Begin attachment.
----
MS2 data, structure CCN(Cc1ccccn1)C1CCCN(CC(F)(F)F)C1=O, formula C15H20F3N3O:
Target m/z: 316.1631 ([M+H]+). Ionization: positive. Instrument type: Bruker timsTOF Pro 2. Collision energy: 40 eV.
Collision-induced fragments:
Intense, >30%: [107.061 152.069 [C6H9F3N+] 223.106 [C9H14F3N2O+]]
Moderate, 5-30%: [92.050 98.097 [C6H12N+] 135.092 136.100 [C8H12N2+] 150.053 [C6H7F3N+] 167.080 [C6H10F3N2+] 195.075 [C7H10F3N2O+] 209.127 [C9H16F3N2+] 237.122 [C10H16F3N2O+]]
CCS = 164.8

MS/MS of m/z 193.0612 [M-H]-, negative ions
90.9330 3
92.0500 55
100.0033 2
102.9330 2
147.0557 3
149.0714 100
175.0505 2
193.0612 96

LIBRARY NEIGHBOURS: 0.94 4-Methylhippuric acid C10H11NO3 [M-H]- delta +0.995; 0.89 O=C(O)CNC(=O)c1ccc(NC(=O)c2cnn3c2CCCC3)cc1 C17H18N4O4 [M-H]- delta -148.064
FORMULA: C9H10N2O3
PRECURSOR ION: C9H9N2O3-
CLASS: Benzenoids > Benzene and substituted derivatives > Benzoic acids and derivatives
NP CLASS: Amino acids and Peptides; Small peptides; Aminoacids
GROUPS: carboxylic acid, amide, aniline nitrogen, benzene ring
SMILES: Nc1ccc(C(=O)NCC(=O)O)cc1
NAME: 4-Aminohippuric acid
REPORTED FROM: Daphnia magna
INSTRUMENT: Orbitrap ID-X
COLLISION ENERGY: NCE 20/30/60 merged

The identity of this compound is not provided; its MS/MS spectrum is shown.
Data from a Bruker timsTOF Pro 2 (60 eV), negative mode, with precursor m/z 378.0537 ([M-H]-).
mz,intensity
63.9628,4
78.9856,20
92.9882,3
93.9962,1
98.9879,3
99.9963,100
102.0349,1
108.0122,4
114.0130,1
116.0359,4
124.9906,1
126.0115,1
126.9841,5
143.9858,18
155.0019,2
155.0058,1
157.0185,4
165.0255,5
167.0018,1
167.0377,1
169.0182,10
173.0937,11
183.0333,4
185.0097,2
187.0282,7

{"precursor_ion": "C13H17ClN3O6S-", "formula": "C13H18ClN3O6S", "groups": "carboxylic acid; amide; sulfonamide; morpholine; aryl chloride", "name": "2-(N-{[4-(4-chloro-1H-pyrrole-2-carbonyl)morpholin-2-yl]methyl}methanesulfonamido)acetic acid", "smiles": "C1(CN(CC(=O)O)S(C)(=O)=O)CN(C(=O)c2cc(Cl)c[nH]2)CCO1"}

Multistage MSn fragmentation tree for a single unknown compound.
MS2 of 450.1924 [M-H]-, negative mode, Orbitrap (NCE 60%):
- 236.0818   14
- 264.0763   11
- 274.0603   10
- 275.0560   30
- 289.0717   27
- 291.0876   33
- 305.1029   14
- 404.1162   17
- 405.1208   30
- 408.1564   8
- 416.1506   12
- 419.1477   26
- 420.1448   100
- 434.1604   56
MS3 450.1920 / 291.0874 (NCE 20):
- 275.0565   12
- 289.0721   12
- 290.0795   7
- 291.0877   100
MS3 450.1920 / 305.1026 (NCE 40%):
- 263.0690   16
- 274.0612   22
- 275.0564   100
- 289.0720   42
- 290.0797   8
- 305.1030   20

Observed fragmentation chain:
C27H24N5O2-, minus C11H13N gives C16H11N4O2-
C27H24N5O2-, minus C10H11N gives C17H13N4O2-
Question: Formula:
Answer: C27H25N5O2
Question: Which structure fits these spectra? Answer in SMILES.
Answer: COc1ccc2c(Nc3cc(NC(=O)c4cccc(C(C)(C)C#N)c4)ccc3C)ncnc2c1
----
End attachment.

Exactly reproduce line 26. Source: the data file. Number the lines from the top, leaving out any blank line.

COLLISION ENERGY: NCE 20/30/60 merged